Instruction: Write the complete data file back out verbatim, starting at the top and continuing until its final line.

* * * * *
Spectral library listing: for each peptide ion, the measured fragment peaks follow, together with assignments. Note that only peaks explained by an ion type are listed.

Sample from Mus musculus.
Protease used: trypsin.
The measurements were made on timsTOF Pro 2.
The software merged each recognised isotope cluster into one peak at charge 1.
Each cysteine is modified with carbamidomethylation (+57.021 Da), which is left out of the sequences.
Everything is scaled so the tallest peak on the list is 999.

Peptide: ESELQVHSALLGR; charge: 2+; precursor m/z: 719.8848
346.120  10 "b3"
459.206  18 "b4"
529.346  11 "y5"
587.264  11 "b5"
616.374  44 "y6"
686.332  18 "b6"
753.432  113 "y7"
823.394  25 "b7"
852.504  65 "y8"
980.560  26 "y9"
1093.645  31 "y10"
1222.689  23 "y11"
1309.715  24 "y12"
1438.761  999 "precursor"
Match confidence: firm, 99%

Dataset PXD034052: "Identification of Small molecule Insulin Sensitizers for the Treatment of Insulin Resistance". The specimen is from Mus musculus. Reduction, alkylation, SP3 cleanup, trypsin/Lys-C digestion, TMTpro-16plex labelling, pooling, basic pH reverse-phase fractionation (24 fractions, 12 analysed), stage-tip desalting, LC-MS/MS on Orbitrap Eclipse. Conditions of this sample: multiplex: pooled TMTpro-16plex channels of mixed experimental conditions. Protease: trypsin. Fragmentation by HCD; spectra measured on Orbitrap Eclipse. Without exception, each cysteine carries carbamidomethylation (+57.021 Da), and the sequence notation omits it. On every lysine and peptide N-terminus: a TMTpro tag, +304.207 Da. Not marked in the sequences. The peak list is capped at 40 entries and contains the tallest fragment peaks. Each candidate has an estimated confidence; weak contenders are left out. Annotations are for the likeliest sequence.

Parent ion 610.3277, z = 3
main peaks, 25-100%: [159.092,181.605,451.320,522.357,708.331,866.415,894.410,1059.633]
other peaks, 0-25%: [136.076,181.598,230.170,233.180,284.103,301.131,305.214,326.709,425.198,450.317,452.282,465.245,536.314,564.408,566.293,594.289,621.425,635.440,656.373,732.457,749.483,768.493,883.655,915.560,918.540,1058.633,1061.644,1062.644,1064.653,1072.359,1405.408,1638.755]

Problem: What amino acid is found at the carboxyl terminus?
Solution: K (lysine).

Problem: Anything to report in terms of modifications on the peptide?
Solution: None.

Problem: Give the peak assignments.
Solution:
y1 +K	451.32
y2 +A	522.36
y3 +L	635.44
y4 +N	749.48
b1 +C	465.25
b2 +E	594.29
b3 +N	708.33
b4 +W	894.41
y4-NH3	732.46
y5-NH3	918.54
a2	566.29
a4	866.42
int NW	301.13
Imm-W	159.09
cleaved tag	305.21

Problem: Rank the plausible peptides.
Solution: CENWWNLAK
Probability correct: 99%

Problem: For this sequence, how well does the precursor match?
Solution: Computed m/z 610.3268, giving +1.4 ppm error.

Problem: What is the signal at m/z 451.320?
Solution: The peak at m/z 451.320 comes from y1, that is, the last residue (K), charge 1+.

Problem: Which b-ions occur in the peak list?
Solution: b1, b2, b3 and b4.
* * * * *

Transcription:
Spectral library listing: for each peptide ion, the measured fragment peaks follow, together with assignments. Note that only peaks explained by an ion type are listed.

Sample from Mus musculus.
Protease used: trypsin.
The measurements were made on timsTOF Pro 2.
The software merged each recognised isotope cluster into one peak at charge 1.
Each cysteine is modified with carbamidomethylation (+57.021 Da), which is left out of the sequences.
Everything is scaled so the tallest peak on the list is 999.

Peptide: ESELQVHSALLGR; charge: 2+; precursor m/z: 719.8848
346.120  10 "b3"
459.206  18 "b4"
529.346  11 "y5"
587.264  11 "b5"
616.374  44 "y6"
686.332  18 "b6"
753.432  113 "y7"
823.394  25 "b7"
852.504  65 "y8"
980.560  26 "y9"
1093.645  31 "y10"
1222.689  23 "y11"
1309.715  24 "y12"
1438.761  999 "precursor"
Match confidence: firm, 99%

Dataset PXD034052: "Identification of Small molecule Insulin Sensitizers for the Treatment of Insulin Resistance". The specimen is from Mus musculus. Reduction, alkylation, SP3 cleanup, trypsin/Lys-C digestion, TMTpro-16plex labelling, pooling, basic pH reverse-phase fractionation (24 fractions, 12 analysed), stage-tip desalting, LC-MS/MS on Orbitrap Eclipse. Conditions of this sample: multiplex: pooled TMTpro-16plex channels of mixed experimental conditions. Protease: trypsin. Fragmentation by HCD; spectra measured on Orbitrap Eclipse. Without exception, each cysteine carries carbamidomethylation (+57.021 Da), and the sequence notation omits it. On every lysine and peptide N-terminus: a TMTpro tag, +304.207 Da. Not marked in the sequences. The peak list is capped at 40 entries and contains the tallest fragment peaks. Each candidate has an estimated confidence; weak contenders are left out. Annotations are for the likeliest sequence.

Parent ion 610.3277, z = 3
main peaks, 25-100%: [159.092,181.605,451.320,522.357,708.331,866.415,894.410,1059.633]
other peaks, 0-25%: [136.076,181.598,230.170,233.180,284.103,301.131,305.214,326.709,425.198,450.317,452.282,465.245,536.314,564.408,566.293,594.289,621.425,635.440,656.373,732.457,749.483,768.493,883.655,915.560,918.540,1058.633,1061.644,1062.644,1064.653,1072.359,1405.408,1638.755]

Problem: What amino acid is found at the carboxyl terminus?
Solution: K (lysine).

Problem: Anything to report in terms of modifications on the peptide?
Solution: None.

Problem: Give the peak assignments.
Solution:
y1 +K	451.32
y2 +A	522.36
y3 +L	635.44
y4 +N	749.48
b1 +C	465.25
b2 +E	594.29
b3 +N	708.33
b4 +W	894.41
y4-NH3	732.46
y5-NH3	918.54
a2	566.29
a4	866.42
int NW	301.13
Imm-W	159.09
cleaved tag	305.21

Problem: Rank the plausible peptides.
Solution: CENWWNLAK
Probability correct: 99%

Problem: For this sequence, how well does the precursor match?
Solution: Computed m/z 610.3268, giving +1.4 ppm error.

Problem: What is the signal at m/z 451.320?
Solution: The peak at m/z 451.320 comes from y1, that is, the last residue (K), charge 1+.

Problem: Which b-ions occur in the peak list?
Solution: b1, b2, b3 and b4.